Glossary & Frequently Asked Questions
About Probate Issues
Click on any of the questions below for more detail regarding a specific issue or question.
IMPORTANT NOTE: Please be aware that the information on this page is delivered without warranty or guarantee of accuracy. It’s provided to help you learn more and formulate specific questions to discuss with your attorney and/or your Real Estate Professional and/or to help a personal representative, executor or executrix when executing their challenging responsibilities. By accessing this page, you acknowledge that it has been provided for information only and that you are hereby advised that any decisions regarding probate issues should be discussed with an attorney and/or a Real Estate Professional.
Glossary of Important Probate Terminology
Probate Definitions And General Information
Definition and Duties of the Personal Representative / Executor / Executrix
Payments and Taxes
Provisions For Children / Survivors
Questions About Wills
Glossary of Important Probate Terminology
When a person dies, their last will and testament (assuming they prepared on in advance) is handled and their wishes for the distribution of their personal property implemented through a process called probate. Probate simply means the procedure by which their last written directives are legally certified as the final statement of their wishes regarding their worldly possessions (including any property or properties they may have owned). It also confirms the appointment of a person or entity the deceased person selected to administer their estate. The term probate is also frequently used to refer to the entire process of “probating” an estate. In this usage, it refers to the entire process that gathers all available assets, pays any outstanding debts, taxes, administrative expenses and then finally makes the specified distribution of remaining assets to those persons or entities designated by the will.
The personal representative (also known as the executor or executrix) who is named in the will is legally in charge of this process and is responsible for handling the orderly method for administration of the estate as set forth by the probate laws and procedures of their state. The executor is typically held accountable for their actions and decisions by the heirs and other beneficiaries and in some cases may be formally supervised by a probate court. If a will does not exist or a personal representative is not designated in the will, the court will appoint one (assuming there is personal property to distribute).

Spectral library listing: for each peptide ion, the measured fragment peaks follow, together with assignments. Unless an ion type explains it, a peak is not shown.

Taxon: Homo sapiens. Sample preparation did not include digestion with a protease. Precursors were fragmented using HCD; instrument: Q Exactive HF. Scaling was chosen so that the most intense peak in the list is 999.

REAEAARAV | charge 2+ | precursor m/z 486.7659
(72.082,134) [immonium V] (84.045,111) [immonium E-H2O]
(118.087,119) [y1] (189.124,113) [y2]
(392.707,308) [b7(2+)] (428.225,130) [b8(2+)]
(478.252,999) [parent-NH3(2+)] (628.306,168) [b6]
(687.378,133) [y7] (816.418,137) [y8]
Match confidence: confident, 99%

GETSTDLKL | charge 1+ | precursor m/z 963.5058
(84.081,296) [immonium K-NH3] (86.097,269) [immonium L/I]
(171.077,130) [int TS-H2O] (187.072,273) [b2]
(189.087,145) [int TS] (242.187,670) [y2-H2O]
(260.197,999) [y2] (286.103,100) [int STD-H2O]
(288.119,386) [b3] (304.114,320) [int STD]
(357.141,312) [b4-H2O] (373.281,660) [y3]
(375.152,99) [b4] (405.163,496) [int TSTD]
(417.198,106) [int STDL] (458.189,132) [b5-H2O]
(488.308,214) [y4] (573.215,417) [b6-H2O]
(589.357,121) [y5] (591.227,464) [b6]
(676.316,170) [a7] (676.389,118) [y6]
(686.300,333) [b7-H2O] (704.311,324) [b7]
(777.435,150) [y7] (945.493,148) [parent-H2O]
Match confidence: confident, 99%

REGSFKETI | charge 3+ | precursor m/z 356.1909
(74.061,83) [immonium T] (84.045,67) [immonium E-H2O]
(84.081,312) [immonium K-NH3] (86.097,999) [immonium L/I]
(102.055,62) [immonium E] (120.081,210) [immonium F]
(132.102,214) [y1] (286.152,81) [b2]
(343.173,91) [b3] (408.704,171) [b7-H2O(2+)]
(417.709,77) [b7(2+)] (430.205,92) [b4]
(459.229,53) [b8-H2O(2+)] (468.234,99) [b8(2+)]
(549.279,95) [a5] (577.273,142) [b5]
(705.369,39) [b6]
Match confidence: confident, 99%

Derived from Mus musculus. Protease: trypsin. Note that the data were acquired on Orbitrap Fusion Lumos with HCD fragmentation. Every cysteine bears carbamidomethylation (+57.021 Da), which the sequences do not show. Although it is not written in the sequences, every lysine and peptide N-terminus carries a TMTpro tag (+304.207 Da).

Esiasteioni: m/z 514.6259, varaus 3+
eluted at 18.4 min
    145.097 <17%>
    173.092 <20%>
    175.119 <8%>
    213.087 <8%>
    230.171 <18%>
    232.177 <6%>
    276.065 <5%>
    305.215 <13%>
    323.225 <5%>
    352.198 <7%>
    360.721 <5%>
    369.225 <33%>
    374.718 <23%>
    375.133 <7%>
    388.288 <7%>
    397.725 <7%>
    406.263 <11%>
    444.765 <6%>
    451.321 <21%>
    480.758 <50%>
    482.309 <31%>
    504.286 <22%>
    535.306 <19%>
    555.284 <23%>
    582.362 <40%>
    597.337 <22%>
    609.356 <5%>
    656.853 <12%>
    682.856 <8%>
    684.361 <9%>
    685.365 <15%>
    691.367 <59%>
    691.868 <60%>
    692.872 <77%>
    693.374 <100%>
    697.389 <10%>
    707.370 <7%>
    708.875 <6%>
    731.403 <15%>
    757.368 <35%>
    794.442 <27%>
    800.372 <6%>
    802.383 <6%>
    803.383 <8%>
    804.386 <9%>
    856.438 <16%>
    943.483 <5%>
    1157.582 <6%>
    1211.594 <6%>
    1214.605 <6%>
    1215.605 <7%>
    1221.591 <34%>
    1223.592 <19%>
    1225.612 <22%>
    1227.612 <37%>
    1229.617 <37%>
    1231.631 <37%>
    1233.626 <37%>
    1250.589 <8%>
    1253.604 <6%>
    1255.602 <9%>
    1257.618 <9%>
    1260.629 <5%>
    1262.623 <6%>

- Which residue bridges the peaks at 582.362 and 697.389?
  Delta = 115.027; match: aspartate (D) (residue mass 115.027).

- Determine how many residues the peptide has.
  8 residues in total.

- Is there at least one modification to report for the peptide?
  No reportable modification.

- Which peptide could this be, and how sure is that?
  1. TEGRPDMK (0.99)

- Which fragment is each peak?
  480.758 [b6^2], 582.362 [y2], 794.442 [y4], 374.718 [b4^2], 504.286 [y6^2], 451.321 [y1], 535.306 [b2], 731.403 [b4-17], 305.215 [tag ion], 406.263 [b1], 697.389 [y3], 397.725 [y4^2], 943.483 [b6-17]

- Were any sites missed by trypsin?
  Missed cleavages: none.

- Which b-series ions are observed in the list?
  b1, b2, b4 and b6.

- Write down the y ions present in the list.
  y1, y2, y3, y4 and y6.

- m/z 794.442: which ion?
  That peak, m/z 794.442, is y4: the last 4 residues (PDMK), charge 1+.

The personal representative is often entitled by law to a reasonable fee or commission for their services.
Probate law generally encourages or provides for partial distributions of funds during the period of administration and assets are often distributed “in kind” rather than sold during this period. Tax laws generally look to the personal representative as being responsible for making death tax filings and other tax payments from the outstanding assets of the deceased. Therefore, choosing an executor/executrix/personal representative is an important decision.
The basic job of administration and accounting for assets must be done whether the estate is handled by a personal representative as part of the probate process or if probate is avoided. In the recent past, lawyers and other professionals have advocated the use of probate avoidance techniques (such as revocable trusts, etc.) in states where the probate process has been seen to be too slow and overly expensive. In recent years, many states have simplified or streamlined their probate processes and, in such states, there is now less reason to employ probate avoidance techniques.
A probate court, which is sometimes referred to as a surrogate court, is a specialized court and legal process that deals with matters pertaining to the probate and the administration of the estate of deceased persons.
These specialized courts ascertain and oversee that proper administration and distribution of the assets of a decedent (one who has died), determine and certify the validity of wills, enforce the provisions of a valid will (by issuing the grant of probate), prevent improper action or malfeasance by executors and administrators of estates, and provide for the equitable distribution of the assets of persons who die intestate (without a valid will). In such cases, the court may appoint a personal representative to administer the matters pertaining to an estate.
If there are disputes regarding an estate, the probate court ultimately decides who is to receive the property of a deceased person. In a case of an intestacy, the court determines who is to receive the deceased’s property under the laws it is governed by. The probate court will oversee the process of distributing the deceased’s assets to the proper beneficiaries. In some states or jurisdictions, probate courts are also referred to as orphans courts, superior court, courts of ordinary or other names. Not all jurisdictions have specific probate courts and, in some locales, probate matters are handled by a chancery court or another court of equity.
The probate court can be petitioned by parties that are interested in or who have claims against an estate, such as when a beneficiary feels that an estate is being mishandled or someone to whom the decedent owed money. The court has the authority to demand that an executor, executrix or personal representative give an account of their actions on behalf of an estate.
The Personal Representative, also known as the Executor (if the personal representative is a male) or Executrix (if the personal representative is a female) is the person who is designated by the will of person who has died to administer their estate and handle the distribution of its assets to those entities designated by the provisions of the will. Unless there is some valid objection or the person designated refuses to serve in that capacity, the probate judge will appoint the person who is named in the will to serve as the personal representative.